North Korea exposed: Censorship in the world’s most secretive state


March 17, 2014

By Nouran Sedaghat

North Korea is one of the most opaque countries in the world. To call it an authoritarian environment would be putting things mildlyThe New York Times has gone so far as to declare it the world’s most oppressed nation. The country functions as an insulated microcosmic society that sees power centralized in a single, familial regime. The Kims demonstrate a reluctance to let anything out of their state that is rivaled only by their hesitation to let anyone, or anything, in.

It is unsurprising, then, that the state of free expression in North Korea is nothing short of dismal, earning the country a score of 96 in Freedom House’s annual Report on Press Freedom, where 100 is the worst possible score. The assaults on freedom of expression are vast and varied in the military state, ranging from censorship of the media to suppression of assembly and outright defamation of the foreign press. Most of these violations can be traced back to North Korea’s status as a one-party state as they are typically undertaken in the name of preserving the prestige and power of the Kim family regime.

As Freedom House reports, the regime owns all domestic news outlets, regulating and limiting the flow of information within the country. North Korean journalists all belong to the ruling party and use their position to consolidate national unity around Kim Jong-un, who took over leadership of the state from his late father in December, 2011. Censorship abounds as the regime limits the ability of North Korean citizens to access outside information. As the BBC reports, radio and television sets in North Korea are given to households and pre-tuned to government stations, while radios must be checked by and registered with the police.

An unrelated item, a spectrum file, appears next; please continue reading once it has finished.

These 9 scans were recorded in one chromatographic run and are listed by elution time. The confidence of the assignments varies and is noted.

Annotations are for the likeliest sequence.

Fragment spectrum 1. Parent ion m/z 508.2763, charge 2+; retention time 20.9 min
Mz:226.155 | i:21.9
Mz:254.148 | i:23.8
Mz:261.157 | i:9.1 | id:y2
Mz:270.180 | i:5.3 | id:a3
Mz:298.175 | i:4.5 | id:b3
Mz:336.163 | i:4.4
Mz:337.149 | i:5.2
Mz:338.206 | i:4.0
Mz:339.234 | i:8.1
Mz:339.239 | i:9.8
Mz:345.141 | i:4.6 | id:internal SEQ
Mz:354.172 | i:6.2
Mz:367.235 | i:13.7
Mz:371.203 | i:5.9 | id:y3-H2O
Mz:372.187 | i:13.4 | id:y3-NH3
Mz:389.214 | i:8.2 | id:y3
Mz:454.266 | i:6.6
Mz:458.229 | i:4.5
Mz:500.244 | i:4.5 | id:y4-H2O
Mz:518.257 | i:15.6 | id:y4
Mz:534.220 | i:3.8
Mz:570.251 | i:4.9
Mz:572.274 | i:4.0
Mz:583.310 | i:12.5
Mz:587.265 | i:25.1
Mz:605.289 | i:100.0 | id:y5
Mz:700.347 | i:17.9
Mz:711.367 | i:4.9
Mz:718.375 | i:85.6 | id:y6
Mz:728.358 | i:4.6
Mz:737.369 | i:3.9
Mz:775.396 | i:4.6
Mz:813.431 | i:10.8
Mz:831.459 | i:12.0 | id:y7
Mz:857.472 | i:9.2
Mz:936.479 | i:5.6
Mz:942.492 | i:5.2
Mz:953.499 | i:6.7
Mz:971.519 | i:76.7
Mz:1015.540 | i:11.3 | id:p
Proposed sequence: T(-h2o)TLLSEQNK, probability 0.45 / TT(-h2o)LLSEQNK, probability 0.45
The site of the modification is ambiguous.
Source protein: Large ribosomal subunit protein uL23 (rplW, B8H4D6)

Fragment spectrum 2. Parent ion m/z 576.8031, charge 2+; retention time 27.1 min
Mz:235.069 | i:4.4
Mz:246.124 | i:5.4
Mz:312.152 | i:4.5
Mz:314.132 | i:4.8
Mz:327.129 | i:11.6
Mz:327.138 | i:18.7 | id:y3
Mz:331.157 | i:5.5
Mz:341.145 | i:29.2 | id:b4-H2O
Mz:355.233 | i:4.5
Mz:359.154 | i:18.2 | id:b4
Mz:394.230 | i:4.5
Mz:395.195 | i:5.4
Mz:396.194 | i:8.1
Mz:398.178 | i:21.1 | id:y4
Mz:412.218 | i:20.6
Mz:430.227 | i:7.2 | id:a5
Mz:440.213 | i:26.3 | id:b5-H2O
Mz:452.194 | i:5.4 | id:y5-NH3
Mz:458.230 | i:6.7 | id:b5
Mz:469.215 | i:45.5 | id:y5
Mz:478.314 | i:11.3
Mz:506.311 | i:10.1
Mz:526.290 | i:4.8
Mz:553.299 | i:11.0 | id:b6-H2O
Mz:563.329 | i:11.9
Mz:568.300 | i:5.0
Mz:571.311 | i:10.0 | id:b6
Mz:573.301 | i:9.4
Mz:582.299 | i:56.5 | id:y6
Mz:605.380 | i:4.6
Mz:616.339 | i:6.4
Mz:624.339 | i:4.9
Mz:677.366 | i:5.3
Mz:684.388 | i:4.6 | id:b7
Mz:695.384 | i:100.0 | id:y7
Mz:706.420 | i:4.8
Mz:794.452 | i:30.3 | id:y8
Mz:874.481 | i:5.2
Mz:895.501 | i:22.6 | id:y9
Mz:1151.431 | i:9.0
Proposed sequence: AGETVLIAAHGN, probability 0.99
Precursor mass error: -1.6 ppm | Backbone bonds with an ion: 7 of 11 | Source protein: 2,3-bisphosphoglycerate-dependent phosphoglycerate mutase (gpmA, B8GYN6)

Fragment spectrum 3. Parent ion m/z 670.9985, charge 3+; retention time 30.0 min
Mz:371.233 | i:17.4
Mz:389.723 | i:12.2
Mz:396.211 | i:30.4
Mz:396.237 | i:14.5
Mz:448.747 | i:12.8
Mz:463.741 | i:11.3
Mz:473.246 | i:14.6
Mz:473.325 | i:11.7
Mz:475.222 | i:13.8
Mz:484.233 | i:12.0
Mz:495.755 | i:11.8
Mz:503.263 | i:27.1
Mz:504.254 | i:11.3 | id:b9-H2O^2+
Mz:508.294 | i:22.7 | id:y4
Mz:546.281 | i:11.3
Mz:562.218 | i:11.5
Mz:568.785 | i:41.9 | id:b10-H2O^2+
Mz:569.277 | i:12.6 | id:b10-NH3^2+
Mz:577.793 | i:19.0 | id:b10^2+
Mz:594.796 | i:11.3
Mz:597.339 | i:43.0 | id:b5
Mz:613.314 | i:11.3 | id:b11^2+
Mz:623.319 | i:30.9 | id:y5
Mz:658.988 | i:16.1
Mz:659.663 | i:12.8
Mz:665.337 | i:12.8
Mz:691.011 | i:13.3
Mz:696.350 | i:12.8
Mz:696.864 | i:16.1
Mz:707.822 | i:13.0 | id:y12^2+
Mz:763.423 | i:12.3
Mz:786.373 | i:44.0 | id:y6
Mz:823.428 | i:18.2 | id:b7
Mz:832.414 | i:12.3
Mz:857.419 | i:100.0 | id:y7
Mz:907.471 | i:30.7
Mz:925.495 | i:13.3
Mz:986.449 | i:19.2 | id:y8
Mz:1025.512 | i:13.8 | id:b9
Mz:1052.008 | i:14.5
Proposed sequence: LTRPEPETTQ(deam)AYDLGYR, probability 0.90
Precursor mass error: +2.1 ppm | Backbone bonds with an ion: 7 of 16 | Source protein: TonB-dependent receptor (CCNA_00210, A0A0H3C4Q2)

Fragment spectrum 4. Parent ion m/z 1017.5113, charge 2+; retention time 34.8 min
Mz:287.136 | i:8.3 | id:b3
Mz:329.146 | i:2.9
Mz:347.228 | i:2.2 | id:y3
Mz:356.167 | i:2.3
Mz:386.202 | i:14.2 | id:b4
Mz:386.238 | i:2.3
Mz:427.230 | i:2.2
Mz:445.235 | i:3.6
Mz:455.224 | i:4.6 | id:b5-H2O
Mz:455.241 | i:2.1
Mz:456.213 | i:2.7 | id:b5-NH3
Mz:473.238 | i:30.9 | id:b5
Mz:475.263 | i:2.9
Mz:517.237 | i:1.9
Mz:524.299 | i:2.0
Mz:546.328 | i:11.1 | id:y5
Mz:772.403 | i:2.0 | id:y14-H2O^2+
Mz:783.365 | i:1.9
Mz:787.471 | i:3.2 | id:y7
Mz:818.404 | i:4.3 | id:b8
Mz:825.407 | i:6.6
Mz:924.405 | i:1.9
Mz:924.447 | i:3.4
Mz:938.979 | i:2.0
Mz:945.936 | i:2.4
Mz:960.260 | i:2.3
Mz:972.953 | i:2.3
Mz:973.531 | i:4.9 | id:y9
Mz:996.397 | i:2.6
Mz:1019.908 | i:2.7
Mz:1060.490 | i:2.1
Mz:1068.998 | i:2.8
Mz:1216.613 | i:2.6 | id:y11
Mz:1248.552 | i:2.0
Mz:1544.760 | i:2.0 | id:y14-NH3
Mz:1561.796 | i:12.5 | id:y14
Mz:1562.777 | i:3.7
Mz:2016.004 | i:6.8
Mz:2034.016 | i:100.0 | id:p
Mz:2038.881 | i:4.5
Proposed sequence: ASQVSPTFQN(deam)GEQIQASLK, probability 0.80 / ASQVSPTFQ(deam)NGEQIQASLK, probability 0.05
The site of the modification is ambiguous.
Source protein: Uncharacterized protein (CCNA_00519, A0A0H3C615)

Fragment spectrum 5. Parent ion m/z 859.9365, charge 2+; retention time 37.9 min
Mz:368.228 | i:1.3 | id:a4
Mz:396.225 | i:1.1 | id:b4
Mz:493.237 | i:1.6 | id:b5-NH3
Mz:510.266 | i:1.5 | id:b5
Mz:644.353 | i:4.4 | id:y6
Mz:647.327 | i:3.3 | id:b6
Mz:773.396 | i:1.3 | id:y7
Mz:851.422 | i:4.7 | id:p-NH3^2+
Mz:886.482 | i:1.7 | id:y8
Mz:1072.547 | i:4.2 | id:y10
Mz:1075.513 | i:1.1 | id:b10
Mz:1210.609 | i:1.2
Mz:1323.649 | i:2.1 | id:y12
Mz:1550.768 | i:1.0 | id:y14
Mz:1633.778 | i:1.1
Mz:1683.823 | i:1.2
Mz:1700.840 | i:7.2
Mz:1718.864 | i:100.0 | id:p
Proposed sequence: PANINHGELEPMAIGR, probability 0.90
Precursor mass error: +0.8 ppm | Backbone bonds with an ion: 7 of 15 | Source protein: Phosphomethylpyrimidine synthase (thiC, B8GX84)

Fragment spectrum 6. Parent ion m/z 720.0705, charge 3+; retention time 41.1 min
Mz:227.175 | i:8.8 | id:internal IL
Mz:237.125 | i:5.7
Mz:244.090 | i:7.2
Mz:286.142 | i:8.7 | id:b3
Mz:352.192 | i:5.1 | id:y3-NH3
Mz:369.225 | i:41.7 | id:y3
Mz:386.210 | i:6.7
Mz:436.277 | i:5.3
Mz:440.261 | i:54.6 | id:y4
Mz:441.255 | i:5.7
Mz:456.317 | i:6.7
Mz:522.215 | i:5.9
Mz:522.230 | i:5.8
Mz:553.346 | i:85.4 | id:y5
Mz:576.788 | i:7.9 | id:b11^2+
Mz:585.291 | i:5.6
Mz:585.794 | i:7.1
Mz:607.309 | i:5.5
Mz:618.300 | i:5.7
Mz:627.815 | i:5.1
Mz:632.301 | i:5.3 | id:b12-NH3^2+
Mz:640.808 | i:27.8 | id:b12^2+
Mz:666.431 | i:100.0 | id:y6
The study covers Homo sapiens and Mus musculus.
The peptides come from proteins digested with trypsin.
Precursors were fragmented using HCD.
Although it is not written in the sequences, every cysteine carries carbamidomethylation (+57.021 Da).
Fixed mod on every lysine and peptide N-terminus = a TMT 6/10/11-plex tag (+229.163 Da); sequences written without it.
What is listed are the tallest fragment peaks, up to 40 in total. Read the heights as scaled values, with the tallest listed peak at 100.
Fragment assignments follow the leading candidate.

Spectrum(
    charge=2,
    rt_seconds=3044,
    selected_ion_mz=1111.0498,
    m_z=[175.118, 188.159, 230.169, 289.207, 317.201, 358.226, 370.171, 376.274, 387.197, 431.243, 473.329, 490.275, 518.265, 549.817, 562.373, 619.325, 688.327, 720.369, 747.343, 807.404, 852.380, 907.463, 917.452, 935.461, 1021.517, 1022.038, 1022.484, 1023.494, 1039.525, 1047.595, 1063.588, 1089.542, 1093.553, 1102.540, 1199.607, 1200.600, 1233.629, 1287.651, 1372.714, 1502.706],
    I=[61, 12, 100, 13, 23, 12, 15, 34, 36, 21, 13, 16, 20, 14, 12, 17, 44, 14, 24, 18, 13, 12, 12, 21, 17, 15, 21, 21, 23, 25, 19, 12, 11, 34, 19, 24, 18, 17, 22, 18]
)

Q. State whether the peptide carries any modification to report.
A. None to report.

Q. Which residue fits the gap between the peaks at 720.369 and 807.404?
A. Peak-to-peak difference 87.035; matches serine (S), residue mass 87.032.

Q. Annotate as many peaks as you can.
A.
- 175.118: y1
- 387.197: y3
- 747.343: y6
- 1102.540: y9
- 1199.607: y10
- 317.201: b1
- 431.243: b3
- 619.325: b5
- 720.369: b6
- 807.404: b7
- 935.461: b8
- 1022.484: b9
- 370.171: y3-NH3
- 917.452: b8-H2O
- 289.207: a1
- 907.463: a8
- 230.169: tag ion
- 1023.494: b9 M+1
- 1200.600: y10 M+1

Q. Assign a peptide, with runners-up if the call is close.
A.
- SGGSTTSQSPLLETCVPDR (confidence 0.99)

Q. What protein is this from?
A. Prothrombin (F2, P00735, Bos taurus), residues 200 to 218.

Similarly, Internet access is restricted to regime elites and select university students. The state has created its own substitute “intranet” – but even this network is restricted to certain elite grade schools, select research institutions, universities, factories, and privileged individuals. Moreover, the intranet is filtered by the Korea Computer Center, which ensures that only “acceptable” information can be accessed through the network.

Restrictions are also placed on academics and arts within the stateideological education takes precedence over academic education, and all curricula, plays, movies, and operas center on improving the reputation of the Kim family.

In addition to restricting the activities of citizens in North Korea, the Kim regime takes great pains to restrict the activities of foreign media within the state. Foreign journalists are typically defamed in official North Korean media as liars attempting to destabilize the government. They are also impeded from gathering information. AsTIME Magazine notes, foreign journalists are not allowed to have cell phones and GPS devices, and they are discouraged from speaking to citizens, especially where political issues are concerned. Their physical movements are also very strictly curtailed, as they are typically accompanied by a guide at all times and prohibited from visiting the countryside without permission.